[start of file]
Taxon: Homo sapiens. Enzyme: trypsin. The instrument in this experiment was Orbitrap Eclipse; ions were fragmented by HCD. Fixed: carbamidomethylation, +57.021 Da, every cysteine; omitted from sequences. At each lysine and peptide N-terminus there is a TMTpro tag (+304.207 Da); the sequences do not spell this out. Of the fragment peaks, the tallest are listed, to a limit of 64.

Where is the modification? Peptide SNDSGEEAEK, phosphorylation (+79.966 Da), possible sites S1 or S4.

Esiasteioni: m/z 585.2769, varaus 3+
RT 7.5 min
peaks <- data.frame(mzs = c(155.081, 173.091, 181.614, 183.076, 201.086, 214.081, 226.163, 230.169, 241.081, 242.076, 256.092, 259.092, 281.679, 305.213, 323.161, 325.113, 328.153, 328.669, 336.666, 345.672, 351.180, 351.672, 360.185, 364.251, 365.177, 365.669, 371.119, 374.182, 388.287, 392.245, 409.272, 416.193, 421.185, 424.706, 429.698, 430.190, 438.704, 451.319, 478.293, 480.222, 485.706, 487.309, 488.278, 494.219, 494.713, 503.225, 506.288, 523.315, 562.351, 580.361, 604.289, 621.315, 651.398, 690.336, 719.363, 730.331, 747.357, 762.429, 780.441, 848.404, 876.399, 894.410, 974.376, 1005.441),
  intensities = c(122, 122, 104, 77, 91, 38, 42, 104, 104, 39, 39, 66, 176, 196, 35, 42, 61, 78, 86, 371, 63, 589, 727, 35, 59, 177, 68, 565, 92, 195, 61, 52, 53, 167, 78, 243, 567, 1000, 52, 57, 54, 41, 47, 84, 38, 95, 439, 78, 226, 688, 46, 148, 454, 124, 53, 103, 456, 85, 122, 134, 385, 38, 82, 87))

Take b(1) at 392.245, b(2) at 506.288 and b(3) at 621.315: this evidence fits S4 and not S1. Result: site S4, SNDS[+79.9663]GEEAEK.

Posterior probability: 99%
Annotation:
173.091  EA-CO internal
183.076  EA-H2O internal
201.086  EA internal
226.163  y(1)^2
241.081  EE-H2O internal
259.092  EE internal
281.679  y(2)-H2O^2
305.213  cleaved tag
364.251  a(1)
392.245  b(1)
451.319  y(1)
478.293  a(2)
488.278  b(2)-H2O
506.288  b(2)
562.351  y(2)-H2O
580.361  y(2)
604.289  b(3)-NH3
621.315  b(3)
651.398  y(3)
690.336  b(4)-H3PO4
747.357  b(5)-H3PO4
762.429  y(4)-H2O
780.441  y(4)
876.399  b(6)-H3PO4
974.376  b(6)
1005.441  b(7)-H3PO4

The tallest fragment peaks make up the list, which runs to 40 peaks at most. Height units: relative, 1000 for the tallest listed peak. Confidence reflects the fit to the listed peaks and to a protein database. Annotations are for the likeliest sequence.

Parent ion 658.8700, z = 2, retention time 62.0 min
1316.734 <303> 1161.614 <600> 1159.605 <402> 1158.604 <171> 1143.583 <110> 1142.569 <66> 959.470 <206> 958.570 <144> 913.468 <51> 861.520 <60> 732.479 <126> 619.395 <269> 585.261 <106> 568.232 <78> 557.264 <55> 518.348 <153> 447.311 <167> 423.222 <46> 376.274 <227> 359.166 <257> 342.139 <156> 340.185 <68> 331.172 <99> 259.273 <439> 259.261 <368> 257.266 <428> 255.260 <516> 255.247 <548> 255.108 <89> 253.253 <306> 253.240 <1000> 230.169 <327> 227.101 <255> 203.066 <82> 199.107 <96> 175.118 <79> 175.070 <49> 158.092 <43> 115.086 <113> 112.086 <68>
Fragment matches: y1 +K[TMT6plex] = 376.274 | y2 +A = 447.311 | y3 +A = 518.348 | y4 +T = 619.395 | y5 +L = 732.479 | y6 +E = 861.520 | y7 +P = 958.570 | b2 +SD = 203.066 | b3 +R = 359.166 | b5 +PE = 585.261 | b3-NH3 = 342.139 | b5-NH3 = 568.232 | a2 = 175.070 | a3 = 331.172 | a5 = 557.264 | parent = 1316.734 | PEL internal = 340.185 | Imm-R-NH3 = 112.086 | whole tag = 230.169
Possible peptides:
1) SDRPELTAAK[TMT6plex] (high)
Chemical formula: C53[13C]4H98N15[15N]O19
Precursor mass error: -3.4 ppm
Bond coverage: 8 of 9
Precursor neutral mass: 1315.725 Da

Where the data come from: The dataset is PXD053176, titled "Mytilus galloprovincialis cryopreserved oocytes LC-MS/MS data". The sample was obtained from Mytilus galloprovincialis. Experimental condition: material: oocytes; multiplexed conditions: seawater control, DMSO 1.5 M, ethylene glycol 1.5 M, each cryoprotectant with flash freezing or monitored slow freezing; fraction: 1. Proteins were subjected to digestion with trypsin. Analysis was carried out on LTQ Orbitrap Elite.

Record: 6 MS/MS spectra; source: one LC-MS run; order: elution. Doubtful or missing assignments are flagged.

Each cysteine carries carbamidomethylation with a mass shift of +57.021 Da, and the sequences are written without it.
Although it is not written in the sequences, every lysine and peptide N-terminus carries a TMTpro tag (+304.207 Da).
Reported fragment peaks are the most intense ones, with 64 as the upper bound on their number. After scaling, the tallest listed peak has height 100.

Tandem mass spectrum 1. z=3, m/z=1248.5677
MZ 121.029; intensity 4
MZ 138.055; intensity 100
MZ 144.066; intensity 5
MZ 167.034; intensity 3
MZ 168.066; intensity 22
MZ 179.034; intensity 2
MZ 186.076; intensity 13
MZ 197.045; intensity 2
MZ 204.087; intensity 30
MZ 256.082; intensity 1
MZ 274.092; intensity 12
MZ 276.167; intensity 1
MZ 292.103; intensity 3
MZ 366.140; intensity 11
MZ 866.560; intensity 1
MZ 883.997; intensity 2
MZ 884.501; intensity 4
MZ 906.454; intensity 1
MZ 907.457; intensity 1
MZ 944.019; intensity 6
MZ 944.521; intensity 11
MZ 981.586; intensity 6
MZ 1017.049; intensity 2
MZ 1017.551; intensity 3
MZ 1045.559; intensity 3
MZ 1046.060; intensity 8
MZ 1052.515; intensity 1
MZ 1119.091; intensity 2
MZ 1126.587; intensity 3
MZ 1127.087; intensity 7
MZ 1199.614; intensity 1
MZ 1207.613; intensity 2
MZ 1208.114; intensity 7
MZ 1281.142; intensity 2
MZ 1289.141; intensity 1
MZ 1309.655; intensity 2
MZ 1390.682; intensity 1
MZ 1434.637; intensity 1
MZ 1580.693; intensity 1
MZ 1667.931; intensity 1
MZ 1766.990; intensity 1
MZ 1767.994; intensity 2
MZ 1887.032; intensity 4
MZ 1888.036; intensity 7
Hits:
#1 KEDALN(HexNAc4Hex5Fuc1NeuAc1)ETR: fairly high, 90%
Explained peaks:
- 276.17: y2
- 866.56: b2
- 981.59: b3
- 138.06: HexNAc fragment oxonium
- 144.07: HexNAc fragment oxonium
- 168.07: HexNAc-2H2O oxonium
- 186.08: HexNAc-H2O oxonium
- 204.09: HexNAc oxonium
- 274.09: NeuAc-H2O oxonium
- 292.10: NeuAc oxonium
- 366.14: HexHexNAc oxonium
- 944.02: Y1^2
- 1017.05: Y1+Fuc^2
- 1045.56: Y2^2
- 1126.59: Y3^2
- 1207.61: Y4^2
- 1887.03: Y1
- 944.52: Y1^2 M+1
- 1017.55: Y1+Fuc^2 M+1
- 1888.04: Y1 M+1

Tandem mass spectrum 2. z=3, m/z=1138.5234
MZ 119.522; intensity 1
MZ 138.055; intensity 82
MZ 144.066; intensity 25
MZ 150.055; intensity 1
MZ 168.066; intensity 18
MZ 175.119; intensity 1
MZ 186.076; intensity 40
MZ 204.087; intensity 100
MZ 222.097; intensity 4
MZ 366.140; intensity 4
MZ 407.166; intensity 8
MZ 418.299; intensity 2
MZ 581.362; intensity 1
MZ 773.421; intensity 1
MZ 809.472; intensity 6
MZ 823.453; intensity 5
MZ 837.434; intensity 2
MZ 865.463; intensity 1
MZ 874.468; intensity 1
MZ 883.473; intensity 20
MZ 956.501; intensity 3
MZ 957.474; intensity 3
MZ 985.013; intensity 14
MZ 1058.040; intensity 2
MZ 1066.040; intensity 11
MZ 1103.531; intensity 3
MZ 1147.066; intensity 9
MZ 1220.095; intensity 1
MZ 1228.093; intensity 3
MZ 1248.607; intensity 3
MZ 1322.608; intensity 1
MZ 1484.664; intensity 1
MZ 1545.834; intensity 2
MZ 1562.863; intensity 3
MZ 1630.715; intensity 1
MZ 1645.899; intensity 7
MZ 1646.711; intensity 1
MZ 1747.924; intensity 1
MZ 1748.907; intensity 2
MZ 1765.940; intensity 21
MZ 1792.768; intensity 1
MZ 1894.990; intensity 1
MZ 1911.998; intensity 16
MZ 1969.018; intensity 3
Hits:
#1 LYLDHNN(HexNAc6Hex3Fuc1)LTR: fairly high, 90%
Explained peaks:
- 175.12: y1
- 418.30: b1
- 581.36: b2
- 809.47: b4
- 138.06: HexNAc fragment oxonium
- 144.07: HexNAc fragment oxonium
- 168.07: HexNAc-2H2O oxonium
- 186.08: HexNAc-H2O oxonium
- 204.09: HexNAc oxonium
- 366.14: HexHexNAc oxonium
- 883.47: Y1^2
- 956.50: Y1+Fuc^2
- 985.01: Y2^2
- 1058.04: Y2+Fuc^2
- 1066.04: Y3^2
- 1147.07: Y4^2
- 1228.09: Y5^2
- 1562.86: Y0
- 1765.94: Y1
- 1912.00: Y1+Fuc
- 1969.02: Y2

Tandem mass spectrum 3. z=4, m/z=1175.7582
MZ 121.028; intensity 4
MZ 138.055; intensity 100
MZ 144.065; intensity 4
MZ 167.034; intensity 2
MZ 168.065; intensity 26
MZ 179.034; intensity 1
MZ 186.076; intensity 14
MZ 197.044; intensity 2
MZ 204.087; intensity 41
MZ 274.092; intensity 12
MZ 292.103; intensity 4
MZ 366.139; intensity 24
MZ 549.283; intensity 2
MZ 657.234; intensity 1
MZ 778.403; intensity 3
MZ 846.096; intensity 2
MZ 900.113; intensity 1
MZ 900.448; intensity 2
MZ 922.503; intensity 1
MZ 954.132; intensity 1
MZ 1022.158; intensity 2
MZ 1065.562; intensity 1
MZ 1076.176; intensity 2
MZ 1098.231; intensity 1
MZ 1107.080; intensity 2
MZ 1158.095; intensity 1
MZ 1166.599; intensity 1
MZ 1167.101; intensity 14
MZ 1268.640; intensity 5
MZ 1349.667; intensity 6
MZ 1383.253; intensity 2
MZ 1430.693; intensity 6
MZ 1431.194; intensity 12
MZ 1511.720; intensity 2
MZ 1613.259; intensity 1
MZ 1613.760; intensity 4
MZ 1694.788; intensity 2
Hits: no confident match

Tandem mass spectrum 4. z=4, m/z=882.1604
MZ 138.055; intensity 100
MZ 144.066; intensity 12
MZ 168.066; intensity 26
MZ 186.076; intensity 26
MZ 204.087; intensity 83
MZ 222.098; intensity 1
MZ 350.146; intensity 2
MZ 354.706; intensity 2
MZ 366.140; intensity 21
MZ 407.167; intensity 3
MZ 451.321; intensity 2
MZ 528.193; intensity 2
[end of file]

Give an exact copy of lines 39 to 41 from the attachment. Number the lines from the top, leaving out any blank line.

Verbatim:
Fragment matches: y1 +K[TMT6plex] = 376.274 | y2 +A = 447.311 | y3 +A = 518.348 | y4 +T = 619.395 | y5 +L = 732.479 | y6 +E = 861.520 | y7 +P = 958.570 | b2 +SD = 203.066 | b3 +R = 359.166 | b5 +PE = 585.261 | b3-NH3 = 342.139 | b5-NH3 = 568.232 | a2 = 175.070 | a3 = 331.172 | a5 = 557.264 | parent = 1316.734 | PEL internal = 340.185 | Imm-R-NH3 = 112.086 | whole tag = 230.169
Possible peptides:
1) SDRPELTAAK[TMT6plex] (high)